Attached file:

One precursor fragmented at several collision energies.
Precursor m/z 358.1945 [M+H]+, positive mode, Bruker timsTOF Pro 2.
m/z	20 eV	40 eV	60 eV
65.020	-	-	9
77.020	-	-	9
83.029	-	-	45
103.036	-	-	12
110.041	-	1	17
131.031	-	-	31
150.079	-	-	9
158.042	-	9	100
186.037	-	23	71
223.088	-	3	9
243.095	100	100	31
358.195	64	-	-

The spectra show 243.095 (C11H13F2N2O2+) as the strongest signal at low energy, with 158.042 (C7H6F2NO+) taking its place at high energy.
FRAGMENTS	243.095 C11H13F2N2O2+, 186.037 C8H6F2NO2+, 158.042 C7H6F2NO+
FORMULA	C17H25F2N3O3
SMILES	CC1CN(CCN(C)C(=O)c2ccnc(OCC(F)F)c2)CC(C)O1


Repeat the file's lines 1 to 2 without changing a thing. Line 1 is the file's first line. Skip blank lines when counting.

One precursor fragmented at several collision energies.
Precursor m/z 358.1945 [M+H]+, positive mode, Bruker timsTOF Pro 2.